Welcome to The Green Map Project at The School of the Art Institute


The Greenmap Project


Albany Park
Cabrini Green
Gold Coast
Goose Island
Humbolt Park
Hyde Park
Jefferson Park
Lake Meadows/Bronzeville
Lincoln Park
Logan Square
Mayfair/Old Irving
New East Side/Streeterville
Noble Square
Portage Park
River North
Rogers Park
Roscoe Village
South Loop
West Loop
West Town

Wicker Park/Bucktown



Josh Balgos, Mariano Chavez, Kyu Jin Choi, Christine Chung, Sara Clendening, Julie Davis, Marzena Gabrel, Christine Haynes, Alexandra Jones, Kyu Jin Choi, June Mee Kwak, Byung-Joon Lee, Jin Lee Jong, Eun Lee, Amy Pieniazkiewcz, Hee Jung Yoon

The "Mag Mile"

The "Mag Mile" is a one-mile stretch of tree-lined streets that starts at the Chicago River and runs north to Oak Street. It includes exclusive shops, upscale hotels and fine dining. The Mag Mile is also a center of tourist attractions, casual eateries, movie theaters and museums that attracts over twenty-two million visitors a year. The seasonal gardening of the neighborhood includes sidewalk trees, flower beds, pocket parks and a boulevard with flower-filled medians.

The greater North Michigan Association is a private, non -profit membership organization with a mission of preserving, promoting and enhancing one of Chicago’s most unique neighborhoods. Originally named The North Central Association, the Association was formed in 1912. The association’s name changed to The Greater North Michigan Avenue Association in 1942. The Greater North Michigan Avenue Association reflects the neighborhood’s physical expansion of retail merchants, banks, real estate firms, office buildings and service organization on the near north side.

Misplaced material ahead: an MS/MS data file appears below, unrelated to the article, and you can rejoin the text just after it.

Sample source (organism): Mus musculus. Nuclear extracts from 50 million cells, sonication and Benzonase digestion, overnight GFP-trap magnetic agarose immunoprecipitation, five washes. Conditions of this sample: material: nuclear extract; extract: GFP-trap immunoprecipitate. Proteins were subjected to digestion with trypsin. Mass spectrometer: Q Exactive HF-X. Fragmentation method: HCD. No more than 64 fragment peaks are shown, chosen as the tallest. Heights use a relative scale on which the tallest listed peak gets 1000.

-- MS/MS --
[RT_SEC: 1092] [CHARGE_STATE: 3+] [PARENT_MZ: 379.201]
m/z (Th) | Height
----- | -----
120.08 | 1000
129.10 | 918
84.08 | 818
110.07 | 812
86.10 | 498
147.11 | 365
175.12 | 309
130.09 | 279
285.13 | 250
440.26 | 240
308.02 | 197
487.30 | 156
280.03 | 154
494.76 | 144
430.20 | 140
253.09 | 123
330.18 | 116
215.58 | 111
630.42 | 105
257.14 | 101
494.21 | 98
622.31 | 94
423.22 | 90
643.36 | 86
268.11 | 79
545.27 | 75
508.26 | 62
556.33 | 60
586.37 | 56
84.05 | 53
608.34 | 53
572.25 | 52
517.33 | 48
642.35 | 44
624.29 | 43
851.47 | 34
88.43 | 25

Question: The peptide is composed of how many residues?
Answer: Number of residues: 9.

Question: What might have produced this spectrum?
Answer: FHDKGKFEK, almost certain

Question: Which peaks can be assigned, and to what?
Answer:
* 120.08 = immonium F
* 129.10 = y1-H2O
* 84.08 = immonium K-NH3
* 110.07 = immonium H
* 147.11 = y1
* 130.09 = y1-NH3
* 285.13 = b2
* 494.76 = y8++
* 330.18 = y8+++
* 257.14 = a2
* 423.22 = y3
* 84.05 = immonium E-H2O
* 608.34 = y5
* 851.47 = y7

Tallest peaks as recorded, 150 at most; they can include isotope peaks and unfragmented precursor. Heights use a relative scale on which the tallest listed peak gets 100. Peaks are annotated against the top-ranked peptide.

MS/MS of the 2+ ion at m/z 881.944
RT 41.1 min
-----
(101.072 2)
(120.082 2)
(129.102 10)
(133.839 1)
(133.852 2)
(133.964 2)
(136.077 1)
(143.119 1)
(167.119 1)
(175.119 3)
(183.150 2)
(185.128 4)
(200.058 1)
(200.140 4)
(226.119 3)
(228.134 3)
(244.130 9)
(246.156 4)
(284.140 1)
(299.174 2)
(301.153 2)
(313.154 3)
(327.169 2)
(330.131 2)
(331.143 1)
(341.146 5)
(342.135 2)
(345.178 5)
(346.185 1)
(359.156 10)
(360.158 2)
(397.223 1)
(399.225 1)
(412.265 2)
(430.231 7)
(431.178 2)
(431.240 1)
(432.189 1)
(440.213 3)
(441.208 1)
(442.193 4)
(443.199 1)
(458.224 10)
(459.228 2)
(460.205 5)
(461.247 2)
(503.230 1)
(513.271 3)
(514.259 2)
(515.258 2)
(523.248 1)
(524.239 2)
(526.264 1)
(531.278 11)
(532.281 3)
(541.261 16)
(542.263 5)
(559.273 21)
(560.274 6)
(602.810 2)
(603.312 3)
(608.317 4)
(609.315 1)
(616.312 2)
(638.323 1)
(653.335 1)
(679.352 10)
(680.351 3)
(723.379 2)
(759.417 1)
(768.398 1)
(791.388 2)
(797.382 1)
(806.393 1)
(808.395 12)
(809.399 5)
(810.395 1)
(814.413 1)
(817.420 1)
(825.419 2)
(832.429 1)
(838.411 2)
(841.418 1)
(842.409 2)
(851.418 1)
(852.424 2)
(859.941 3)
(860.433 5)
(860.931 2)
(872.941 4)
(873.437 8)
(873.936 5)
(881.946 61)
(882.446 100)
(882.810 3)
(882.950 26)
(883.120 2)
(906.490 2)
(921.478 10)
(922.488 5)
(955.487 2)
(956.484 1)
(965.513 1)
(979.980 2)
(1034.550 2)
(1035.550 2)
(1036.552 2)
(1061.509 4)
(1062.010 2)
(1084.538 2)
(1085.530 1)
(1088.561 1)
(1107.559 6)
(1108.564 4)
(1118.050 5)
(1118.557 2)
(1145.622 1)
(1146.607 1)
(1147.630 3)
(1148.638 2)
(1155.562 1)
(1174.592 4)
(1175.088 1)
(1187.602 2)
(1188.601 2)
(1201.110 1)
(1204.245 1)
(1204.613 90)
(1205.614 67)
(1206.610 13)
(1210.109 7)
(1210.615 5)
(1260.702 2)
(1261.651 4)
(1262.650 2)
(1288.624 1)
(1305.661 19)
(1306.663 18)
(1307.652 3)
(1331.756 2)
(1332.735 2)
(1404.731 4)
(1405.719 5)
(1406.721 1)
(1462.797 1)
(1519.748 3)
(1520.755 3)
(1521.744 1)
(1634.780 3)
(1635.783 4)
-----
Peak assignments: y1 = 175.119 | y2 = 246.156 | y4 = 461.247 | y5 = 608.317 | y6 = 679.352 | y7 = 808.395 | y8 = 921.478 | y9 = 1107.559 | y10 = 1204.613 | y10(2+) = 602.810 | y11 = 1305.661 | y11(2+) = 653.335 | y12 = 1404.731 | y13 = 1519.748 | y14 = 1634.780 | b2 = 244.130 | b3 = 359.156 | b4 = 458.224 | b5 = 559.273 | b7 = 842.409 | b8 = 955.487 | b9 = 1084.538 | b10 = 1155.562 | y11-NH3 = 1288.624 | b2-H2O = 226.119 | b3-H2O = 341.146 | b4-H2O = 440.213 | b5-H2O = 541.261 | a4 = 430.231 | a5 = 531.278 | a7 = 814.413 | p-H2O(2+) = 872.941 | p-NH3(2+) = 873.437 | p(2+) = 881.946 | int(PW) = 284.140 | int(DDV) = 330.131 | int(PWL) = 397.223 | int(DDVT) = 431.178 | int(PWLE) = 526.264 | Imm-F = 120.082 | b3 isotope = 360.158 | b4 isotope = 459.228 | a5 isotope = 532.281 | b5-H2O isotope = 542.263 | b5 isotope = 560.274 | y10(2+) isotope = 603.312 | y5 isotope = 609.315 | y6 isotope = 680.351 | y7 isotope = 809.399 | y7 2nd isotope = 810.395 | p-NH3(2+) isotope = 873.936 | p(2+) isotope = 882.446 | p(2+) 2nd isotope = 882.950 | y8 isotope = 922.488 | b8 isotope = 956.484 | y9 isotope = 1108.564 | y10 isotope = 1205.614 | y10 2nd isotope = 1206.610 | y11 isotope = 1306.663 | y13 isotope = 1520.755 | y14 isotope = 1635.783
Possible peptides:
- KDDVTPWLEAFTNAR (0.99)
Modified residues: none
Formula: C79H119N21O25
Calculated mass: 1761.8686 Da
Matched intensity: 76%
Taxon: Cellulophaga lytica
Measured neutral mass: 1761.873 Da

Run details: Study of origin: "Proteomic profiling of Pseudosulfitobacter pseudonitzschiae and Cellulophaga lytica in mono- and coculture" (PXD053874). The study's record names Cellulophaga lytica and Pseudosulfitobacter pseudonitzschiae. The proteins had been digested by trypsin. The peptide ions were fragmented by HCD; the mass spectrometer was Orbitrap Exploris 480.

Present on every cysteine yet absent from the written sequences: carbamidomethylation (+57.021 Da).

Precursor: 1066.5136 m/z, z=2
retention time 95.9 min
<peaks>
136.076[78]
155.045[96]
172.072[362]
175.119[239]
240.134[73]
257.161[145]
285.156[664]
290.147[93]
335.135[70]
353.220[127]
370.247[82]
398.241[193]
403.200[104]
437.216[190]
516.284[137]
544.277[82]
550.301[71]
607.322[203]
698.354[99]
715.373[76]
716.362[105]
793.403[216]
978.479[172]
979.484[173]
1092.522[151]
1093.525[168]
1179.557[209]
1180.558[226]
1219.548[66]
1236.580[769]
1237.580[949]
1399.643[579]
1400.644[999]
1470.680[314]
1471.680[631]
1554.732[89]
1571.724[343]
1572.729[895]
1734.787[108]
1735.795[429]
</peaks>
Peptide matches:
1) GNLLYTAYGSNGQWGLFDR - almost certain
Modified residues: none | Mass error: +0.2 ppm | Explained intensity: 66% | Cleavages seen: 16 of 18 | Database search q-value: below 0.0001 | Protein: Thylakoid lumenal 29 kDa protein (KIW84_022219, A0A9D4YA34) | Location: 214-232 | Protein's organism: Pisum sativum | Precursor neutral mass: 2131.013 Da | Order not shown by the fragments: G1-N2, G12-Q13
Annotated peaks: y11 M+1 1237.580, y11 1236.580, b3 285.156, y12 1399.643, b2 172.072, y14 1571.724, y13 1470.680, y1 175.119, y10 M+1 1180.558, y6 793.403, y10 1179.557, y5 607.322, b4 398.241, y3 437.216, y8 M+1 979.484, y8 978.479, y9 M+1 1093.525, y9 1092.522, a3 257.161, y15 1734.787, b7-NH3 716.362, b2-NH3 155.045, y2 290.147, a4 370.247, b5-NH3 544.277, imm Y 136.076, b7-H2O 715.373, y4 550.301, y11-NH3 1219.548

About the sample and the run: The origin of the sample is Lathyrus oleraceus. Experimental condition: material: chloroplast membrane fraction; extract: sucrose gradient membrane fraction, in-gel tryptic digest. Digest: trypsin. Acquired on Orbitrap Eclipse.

Historic Buildings
The Water Tower building survived the Great Fire of 1871 and consequently became synonymous with Chicago’s rebirth and regeneration after the fire. The building has become known as a symbol of Midwestern strength and resilience. Over the decades many have tried to destroy the Tower, but it is now the home to tourist office and continually changing art exhibits. In 1913 the idea of the Michigan Avenue Bridge was born. It connected the "old" South with the "new" North creating a gateway to the city’s new commercial district. The John Hancock building opened in 1970 on Michigan Avenue and was the tallest building in the world at the time. The building is a multi-purpose facility where people can reside, work and shop harmoniously in the same structure. The 900 N. Michigan Avenue building initiated a trend in modern Michigan Avenue architectural philosophies. This monumental structure was built with graduated setbacks, which allow light to peek over the building tops and preserve the flowers and trees on the Avenue. It is the home to multi-uses activities most notable to upscale shops.